What is your favorite region for wine (i.e. Napa Valley, Margaret River, Montelcino)
I could make an argument for every wine region in the world being my favorite, though I’ve always been drawn to Oregon’s Willamette Valley, and am fascinated by what they are doing in Southern Oregon right now.
What is your favorite vineyard or brand?
Another tough one to answer. I’d have to say DuBrul Vineyard in Washinton State’s Yakima Valley. This vineyard is incredible and does well with a range of varietals. It is special to me because I came across it by accident early on in my wine career and fell in love with the wine.
Do you have a favorite bottle? (varietal, region, year)
Haha, IMPOSSIBLE to answer.
What wine are you saving for a special day?
I have two that are particularly special to me. The first is a 2002 Cote Bonneville, which comes from the aforementioned DuBrul Vineyard. The other is a magnum of 2006 Domaine Drouhin Pinot Noir from a trip to the Willamette Valley with my parents.
Where do you buy the majority of your wine?
I tend to buy wine at local, independent wine shops. If I’m at the grocery store I’ll pick up a bottle for dinner if I have something in mind. I also buy a lot of wine while visiting wineries.
Have you ever had an organic wine? Did you like it?
I’ve had organic wines and found them very enjoyable.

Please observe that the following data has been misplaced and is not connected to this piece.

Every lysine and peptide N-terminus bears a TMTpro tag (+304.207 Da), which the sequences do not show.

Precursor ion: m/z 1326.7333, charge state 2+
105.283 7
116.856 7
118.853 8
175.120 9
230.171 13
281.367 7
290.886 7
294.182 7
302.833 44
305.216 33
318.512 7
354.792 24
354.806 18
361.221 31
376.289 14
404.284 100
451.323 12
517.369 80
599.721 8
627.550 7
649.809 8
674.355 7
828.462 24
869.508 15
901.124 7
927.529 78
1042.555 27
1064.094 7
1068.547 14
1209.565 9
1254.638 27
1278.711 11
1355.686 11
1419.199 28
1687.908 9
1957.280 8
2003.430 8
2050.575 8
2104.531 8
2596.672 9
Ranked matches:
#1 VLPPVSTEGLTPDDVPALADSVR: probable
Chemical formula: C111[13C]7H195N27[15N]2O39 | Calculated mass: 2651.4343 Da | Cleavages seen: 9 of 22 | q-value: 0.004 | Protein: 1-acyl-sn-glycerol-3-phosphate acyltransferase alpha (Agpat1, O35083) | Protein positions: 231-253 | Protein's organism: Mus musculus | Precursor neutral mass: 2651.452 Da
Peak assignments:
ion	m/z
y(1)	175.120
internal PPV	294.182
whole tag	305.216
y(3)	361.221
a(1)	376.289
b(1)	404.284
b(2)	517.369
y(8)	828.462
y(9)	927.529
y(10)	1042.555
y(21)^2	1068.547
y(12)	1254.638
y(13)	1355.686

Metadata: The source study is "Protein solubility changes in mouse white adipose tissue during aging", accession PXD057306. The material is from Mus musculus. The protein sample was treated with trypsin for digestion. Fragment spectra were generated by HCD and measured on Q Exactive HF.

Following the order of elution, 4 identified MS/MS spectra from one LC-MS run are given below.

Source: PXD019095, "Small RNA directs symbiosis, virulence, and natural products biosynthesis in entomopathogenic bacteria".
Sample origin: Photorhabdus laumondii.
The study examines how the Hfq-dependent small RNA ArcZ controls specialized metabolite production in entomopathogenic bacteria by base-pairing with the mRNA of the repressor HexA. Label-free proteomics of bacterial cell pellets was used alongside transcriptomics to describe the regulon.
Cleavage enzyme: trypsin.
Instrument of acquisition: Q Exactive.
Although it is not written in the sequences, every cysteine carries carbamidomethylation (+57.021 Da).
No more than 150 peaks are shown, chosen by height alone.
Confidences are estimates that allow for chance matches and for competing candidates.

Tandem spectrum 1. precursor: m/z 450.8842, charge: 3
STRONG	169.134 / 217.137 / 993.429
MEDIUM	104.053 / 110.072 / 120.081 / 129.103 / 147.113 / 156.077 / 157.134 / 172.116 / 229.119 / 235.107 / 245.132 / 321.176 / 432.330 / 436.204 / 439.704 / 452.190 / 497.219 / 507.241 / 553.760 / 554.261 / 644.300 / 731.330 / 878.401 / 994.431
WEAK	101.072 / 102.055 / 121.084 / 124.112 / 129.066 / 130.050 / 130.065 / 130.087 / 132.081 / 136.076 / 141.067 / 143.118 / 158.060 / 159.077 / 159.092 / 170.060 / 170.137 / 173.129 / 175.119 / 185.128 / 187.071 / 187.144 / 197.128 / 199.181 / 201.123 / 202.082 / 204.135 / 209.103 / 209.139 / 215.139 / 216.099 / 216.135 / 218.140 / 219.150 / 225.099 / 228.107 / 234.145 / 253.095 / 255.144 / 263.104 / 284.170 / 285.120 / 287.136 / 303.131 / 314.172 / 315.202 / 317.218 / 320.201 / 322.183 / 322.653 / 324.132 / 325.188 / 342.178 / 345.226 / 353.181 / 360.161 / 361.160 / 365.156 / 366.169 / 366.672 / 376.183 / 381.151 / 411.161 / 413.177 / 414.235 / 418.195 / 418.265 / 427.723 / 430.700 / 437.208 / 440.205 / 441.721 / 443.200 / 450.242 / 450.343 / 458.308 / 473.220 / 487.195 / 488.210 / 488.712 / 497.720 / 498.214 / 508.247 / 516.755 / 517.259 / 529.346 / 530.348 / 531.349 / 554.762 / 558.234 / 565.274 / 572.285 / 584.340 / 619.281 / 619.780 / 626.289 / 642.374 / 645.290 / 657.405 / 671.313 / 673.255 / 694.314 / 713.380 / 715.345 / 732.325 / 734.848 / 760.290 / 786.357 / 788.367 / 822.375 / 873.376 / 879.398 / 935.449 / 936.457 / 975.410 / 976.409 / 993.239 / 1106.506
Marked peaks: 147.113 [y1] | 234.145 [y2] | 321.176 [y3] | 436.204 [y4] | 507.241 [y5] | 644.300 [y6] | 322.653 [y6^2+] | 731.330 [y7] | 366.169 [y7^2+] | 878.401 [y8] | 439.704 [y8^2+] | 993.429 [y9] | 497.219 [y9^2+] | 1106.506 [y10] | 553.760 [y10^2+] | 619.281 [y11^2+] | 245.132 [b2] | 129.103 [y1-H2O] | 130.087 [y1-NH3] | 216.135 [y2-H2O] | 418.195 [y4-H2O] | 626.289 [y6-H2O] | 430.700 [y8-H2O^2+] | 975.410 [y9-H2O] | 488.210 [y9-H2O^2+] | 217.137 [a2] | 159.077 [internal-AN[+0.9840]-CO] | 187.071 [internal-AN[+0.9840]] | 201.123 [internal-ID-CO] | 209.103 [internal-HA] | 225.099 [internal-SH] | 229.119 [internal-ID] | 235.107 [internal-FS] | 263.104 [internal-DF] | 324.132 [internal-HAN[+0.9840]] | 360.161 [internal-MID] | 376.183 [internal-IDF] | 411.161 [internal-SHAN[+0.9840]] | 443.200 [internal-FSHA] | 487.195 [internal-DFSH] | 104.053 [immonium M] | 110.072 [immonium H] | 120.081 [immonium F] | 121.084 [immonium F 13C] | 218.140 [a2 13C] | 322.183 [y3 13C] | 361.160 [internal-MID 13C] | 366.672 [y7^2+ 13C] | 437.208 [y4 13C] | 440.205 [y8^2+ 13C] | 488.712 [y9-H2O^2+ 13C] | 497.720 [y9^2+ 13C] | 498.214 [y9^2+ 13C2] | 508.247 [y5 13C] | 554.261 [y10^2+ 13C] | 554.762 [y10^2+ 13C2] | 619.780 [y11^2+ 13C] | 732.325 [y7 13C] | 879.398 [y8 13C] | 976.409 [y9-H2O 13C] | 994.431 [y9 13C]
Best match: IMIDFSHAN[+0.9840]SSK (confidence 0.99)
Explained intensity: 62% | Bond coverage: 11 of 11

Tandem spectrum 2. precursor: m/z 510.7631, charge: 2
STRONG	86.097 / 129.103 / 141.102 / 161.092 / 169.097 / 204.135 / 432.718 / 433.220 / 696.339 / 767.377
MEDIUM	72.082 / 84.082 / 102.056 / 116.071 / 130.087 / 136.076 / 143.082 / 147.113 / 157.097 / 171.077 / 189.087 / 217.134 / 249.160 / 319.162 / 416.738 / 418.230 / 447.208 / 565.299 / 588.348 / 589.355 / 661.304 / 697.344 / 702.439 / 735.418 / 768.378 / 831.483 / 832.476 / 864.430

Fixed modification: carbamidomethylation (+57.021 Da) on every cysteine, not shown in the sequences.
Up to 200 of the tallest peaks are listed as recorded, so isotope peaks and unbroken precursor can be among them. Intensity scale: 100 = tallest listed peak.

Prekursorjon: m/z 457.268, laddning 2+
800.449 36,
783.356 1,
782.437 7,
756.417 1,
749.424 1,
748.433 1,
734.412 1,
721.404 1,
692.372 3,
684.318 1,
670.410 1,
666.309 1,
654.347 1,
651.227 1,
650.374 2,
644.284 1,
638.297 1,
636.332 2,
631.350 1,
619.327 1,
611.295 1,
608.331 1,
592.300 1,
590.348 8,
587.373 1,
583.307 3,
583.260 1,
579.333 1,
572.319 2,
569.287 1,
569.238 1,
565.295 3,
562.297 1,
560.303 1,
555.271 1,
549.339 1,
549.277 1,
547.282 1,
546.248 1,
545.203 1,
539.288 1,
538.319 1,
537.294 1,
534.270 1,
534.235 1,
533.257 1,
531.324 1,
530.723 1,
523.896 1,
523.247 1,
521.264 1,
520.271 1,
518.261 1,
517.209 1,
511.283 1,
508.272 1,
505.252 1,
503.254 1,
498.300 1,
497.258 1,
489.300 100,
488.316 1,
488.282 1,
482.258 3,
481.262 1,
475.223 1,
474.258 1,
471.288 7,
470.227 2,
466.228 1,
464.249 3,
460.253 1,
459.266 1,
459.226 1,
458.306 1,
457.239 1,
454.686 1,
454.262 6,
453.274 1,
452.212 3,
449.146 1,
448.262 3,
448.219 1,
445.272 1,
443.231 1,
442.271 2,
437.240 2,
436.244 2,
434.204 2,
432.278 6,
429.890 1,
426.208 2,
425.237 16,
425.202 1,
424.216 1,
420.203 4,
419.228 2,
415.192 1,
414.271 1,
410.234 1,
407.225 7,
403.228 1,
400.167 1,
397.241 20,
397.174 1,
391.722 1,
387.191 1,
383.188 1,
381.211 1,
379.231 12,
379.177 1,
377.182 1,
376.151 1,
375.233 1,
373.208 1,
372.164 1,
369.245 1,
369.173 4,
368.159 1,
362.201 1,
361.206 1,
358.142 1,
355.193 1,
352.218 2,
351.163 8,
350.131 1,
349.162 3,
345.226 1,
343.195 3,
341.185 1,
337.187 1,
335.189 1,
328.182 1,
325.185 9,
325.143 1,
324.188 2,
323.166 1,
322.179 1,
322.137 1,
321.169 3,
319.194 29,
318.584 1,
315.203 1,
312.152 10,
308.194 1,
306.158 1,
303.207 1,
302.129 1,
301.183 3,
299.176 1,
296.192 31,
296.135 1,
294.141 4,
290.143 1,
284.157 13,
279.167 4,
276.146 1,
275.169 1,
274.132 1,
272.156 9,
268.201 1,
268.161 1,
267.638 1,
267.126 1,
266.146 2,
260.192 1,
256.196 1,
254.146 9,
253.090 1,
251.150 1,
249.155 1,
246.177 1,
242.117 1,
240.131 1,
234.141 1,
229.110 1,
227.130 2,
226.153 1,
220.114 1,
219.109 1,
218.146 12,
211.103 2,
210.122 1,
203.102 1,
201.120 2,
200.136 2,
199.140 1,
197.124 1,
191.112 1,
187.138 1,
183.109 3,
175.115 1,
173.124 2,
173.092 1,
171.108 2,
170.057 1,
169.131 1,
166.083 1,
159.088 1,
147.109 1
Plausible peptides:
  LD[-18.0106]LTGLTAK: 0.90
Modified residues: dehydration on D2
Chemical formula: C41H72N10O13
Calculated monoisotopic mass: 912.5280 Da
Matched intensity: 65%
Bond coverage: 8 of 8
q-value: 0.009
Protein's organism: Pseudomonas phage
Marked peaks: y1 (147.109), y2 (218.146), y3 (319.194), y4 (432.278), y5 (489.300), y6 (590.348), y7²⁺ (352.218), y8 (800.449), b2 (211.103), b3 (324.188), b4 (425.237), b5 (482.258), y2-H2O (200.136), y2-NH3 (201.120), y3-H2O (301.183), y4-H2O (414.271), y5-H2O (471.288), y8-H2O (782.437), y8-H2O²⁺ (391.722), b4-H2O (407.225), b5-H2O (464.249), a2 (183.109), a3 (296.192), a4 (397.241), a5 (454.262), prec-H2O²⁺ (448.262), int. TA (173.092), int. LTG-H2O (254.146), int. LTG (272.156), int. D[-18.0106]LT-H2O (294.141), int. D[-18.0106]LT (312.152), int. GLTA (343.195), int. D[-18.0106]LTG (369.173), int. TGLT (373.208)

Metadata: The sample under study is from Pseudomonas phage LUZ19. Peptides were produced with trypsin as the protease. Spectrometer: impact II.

What is the most you've ever spent on a bottle of wine?
I don’t think I’ve spent more than $300 on a bottle of wine. I’ve bought quite a bit of higher end Champagne, I have some Harlan, and I have a weakness for great Barolo.
What was your favorite wine experience (or one of your top experiences)?
I had a BLAST at the American Wine and Food Festival this year in Hollywood. The atmosphere was electric and the only thing more impressive than the food and wine was the abundant presence of beautiful women.
What one wine do you recommend for our readers to try?
German Riesling, particularly from the Mosel-Saar-Ruwer region. I’m a fan of the Kabinett designated wines myself, as I find these wines to be beautifully balanced and well suited for food pairing.
What is an up-and-coming wine (or winery) you think is a good value right now?
I tend to look to entire regions rather than single wineries. Oregon’s Southern wine regions represent an outstanding value with their Rhone varietals. Portugal’s Vinho Verde offers some very tasty and affordable white wines, and regions throughout Spain offer drinkers a wide range of red wine options at affordable prices. These are just a few of the regions out there offering drinkers values.
Any funny or embarassing wine story you care to share?
All of my funny stories are also not only embarrassing, but ridiculously embarrassing, and enough people know about those already!
About Alan Kropf -
Alan Kropf is among the world's youngest wine professionals and has studied with both the Court of Master Sommeliers and the Wine and Spirits Education Trust. Alan spent a year as the Sommelier at the Beverly Hills Hotel before leaving to focus on his writing. Alan has contributed to magazines publications including Sante, The Tasting Panel, and SommSelections and currently writes a wine column for the Wenatchee World. He has also spent time working in the wine program at Gordon Ramsay in West Hollywood. He is currently writing his first book and is a wine consultant to restaurants and collectors.